Metacognition in the Classroom

As I begin my graduate program, my first course EDTC 6100: Digital Education Leadership Orientation gave me the opportunity to learn more about reflective assessment strategies and why teachers and schools might choose to use them. Reflective assessment strategies are great tools for teachers, schools, and really anyone to use even outside of education in order to really dive deeper into what they are thinking and learning. This idea of reflective assessment gives a more concrete name to and example of metacognition or thinking about what you’re thinking. According to Bond, Evans, and Ellis (2011), “Reflective assessment is a formative approach that emphasizes the joint participation of teachers and students in the assessment process” (p.32). So it’s not just about students doing the reflections but really about teachers and students reflecting about the lesson. It can take the form of students talking about what they learned, what they know, what they don’t know yet, and what they still hope to learn. Teachers can then take that reflective assessment and use it to determine what students learned and what students are still struggling with. Teachers can then adapt their lessons for the next day in order to reflect that knew knowledge and to help students progress and grow. 

Bond, Evans, and Ellis (2011) suggest three different types of reflective strategies that teachers and schools can use with their students. These assessment strategies are “I Learned” Statements, Clear and Unclear Windows, and The Week in Review. These three different strategies allow students an opportunity to explore what they have learned. It provides students time to digest the information, reflect, and communicate to themselves and their teacher how they are feeling about the lesson. Students are provided time to express what they have learned and in some cases what they have not learned yet. In taking time to explore their thinking students are becoming better communicators and are able to work on better expressing themselves. “Self-diagnosis is a valuable skill because it enables the learner as well as those entrusted to help the learner to know where to start” (Ellis, 2001).This can be important especially later in life when students may need to advocate for themselves. The reflective assessments are also a great opportunity for teachers to use the information gained from the student reflections in order to assess their own teaching and how they can adapt their instruction for their students. If students are still struggling with a concept the reflective assessment gives teachers knowledge of this thus allowing teachers to design additional tasks and/or lessons for students. 

While reflective assessments are beneficial for classroom use with students they can also be an important tool in teacher evaluations. Reflective assessments can be a form of data for teachers to use in order to collect and document student progress or growth over a given period of time. This data allows teachers to show evidence of student growth and of their work and support of students in making progress. According to (Danielson, 2011)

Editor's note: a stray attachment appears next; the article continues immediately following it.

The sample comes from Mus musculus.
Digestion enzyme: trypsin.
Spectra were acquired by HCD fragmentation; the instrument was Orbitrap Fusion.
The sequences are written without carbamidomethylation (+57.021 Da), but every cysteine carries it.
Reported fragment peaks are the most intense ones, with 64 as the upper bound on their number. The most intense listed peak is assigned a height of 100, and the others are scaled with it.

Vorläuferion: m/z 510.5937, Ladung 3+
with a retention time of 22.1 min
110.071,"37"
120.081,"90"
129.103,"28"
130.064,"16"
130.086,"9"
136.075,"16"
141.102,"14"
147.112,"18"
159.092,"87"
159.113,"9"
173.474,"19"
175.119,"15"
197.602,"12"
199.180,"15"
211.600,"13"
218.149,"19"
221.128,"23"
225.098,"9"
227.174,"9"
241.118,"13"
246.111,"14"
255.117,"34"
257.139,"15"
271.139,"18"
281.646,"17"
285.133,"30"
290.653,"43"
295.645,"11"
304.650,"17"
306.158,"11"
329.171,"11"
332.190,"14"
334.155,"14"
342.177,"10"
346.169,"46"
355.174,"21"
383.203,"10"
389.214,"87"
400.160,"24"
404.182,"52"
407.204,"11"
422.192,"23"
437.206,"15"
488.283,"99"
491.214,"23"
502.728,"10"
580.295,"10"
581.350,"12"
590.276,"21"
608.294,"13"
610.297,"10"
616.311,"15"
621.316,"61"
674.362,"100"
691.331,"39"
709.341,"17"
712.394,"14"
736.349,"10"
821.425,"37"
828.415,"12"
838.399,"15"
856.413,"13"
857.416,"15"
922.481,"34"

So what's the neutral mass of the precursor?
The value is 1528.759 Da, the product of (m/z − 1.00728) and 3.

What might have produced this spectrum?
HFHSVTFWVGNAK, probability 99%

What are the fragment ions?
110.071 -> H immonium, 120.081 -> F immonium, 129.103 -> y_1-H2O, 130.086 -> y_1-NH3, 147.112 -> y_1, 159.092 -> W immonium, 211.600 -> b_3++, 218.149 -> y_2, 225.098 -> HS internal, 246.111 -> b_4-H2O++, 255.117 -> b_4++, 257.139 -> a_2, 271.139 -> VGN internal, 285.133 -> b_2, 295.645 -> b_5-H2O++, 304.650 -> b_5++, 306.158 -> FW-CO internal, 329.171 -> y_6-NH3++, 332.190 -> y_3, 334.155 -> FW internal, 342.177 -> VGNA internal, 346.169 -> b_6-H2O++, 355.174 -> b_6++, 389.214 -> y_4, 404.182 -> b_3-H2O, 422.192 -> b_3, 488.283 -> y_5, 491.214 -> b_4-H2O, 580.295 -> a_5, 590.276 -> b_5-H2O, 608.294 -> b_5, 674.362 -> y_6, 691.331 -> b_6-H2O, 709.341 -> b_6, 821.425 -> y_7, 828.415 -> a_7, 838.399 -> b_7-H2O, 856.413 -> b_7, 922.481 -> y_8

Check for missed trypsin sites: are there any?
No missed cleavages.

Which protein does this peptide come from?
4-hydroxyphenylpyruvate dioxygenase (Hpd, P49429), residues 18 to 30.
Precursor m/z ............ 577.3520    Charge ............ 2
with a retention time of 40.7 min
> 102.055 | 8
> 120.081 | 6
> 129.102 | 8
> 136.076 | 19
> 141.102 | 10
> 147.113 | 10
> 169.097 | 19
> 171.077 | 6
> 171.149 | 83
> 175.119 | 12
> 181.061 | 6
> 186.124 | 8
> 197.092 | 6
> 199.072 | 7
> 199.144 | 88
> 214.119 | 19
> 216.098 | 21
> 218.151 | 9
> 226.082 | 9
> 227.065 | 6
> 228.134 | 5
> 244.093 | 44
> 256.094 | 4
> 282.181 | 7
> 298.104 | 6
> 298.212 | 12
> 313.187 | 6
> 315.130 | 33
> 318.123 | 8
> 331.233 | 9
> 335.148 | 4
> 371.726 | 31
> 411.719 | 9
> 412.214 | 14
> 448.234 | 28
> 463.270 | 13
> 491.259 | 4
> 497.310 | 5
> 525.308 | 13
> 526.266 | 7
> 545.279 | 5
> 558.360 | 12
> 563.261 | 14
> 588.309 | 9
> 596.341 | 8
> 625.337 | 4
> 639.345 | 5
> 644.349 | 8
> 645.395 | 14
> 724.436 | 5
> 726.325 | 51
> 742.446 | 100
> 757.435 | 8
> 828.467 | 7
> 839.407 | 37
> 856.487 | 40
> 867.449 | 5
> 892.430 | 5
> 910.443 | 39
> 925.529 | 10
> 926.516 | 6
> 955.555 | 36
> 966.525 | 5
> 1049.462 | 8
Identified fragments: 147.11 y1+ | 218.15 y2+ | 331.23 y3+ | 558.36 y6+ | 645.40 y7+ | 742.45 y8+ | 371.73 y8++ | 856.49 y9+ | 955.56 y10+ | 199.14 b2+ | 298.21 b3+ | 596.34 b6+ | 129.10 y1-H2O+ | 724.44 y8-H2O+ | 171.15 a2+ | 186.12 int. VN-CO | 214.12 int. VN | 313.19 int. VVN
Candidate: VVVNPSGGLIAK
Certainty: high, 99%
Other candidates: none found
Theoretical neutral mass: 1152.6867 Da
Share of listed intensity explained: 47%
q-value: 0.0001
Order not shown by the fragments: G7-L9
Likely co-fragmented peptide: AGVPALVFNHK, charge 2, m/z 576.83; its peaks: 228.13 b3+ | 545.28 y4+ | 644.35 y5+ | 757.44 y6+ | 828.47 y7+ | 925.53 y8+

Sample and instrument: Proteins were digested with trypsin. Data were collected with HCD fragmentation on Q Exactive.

Assessment of student learning plays an important role in instruction; no longer does it signal the end of instruction; it is now recognized to be an integral part of instruction. While assessment of learning has always been and will continue to be an important aspect of teaching (it’s important for teachers to know whether students have learned what was intended), assessment for learning has increasingly come to play an important role in classroom practice. (p. 62)

With this collection of data teachers are thus able to impact their classroom practice and have the data to support that impact when it comes time for their evaluation. “Incorporation of formative data, collected through classroom-based reflective assessments, as a complement to standardized test results will broaden the information base, as well as increase the credibility of the evaluation process” (Bond, Evans, and Ellis., 2011).

Therefore when we allow for metacognition to occur within the classroom we are not only benefiting students and teachers, we are also benefiting the entire educational system as a whole. Students flourish because they are able to deeply think about and express or articulate what they are learning and what they are still unsure of. Teachers benefit because they get to know their students on a deeper level and what they know and what they are still unclear about. The school system benefits because they have more deeply invested students and teachers as a part of the educational process and they are all working together.


Bond, J.B., Evans, L., & Ellis, A.K. (2011). Reflective assessment. Principal Leadership, 11(6), 32-34.

Danielson, C. (2011). The framework for teaching evaluation instrument. Princeton, NJ: The Danielson Group.

Ellis, A.K. (2001). Teaching, learning, & assessment together: The reflective classroom. Larchmont, NY: Eye on Education, Inc.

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